'The public are able to distinguish between real and phoney liberals', says Campbell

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Indy Politics

Sir Menzies Campbell has branded David Cameron as a "phoney" liberal and said the Conservative Party could have prevented British involvement in the Iraq war if they had opposed it.

In an interview with The Independent yesterday, the Liberal Democrat leader launched his strongest attack on Mr Cameron amid concern in his party that the revived Tories are occupying the Liberal Democrats' natural ground on issues such as the environment and foreign affairs.

Last week, the Tory leader described himself a "liberal Conservative" and not a "neo-conservative" as he distanced his party from the Bush administration. Although Mr Cameron had private misgivings about the Iraq conflict, he did not join the 16 Tory MPs who voted against the war in March 2003.

The support of the Opposition allowed Tony Blair to win the critical Commons vote on military action. Sir Menzies said: "The time for reservations about American foreign policy was 18 March 2003. But where were the Tories? Where was the liberalism that is now espoused?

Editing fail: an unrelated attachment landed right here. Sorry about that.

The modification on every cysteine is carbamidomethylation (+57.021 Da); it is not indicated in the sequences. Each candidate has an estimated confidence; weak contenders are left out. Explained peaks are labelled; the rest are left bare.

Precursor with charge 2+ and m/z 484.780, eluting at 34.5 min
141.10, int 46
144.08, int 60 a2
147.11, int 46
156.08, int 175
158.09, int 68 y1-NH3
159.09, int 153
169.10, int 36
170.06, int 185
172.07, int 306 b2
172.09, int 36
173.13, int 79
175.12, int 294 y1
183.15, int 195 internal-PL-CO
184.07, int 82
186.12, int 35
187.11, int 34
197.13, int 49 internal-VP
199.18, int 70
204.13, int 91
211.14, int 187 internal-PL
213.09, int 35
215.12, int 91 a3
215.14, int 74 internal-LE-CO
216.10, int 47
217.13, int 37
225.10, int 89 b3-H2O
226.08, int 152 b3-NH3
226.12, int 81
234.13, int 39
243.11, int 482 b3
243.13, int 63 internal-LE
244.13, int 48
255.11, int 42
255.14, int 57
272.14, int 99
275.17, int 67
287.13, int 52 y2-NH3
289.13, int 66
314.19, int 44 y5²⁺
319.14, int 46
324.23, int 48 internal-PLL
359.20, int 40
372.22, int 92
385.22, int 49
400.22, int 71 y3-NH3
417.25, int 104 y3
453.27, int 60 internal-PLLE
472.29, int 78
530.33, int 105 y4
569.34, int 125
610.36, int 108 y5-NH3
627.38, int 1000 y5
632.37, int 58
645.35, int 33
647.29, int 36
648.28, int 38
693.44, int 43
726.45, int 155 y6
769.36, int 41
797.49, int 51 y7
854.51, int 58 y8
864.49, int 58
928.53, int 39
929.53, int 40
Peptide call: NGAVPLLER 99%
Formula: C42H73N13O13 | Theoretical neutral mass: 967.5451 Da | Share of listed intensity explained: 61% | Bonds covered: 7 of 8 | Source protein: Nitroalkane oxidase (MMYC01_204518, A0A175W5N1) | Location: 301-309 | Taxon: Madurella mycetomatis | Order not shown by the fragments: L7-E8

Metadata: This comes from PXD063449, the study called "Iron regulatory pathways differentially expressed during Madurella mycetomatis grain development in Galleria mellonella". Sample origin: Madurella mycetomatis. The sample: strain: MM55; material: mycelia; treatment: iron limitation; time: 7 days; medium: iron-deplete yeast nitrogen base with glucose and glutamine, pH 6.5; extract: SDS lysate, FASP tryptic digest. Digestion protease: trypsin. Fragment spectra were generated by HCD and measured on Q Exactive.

"We would have beaten the Government - and Blair would have resigned. It is hard to see how he would have stayed on having made the speech he did."

He added: "The point about liberalism in foreign affairs is not being liberal after the event when you think you have got public opinion with you. The real test is ahead of the event, leading public opinion and not following it."

Asked if he could have made Mr Cameron's keynote foreign affairs speech, Sir Menzies replied: "It is a speech I have made." He said: "The public are well able to distinguish between real liberals and phoney liberals. It took him [Mr Cameron] three weeks to say Israeli action in Lebanon was disproportionate."

On the environment, Sir Menzies said the difference between him and Mr Cameron is that "he discusses it, we have concrete proposals ... This is our ground. We understand it. We are comfortable with it. My party doesn't have to be led by the nose on to it."

The Liberal Democrat leader dismissed as "daft" any speculation that he might be upstaged by his predecessor Charles Kennedy, who makes a delayed valedictory speech to the party's Brighton conference today, eight months after being forced to resign over his alcohol problem. Sir Menzies is relaxed: "I hope Charles Kennedy will perform to the best of his undoubted and acknowledged ability. By doing so, he will strengthen our party and its resolve.

"This is not a beauty contest. Parties are like families. You have got members who have different attributes, different qualities. Charles has a rare quality - his connection with the British public at a time when so much is said about disconnection. We would be very foolish indeed not to use that as much as we possibly can."

The Liberal Democrat leaders will not set a "time limit" or " target" for Mr Kennedy's return to frontline politics. "When he is ready, I shall be delighted to have him back on the front bench. That depends on a whole lot of factors, about which it is difficult to speculate at this stage," he said.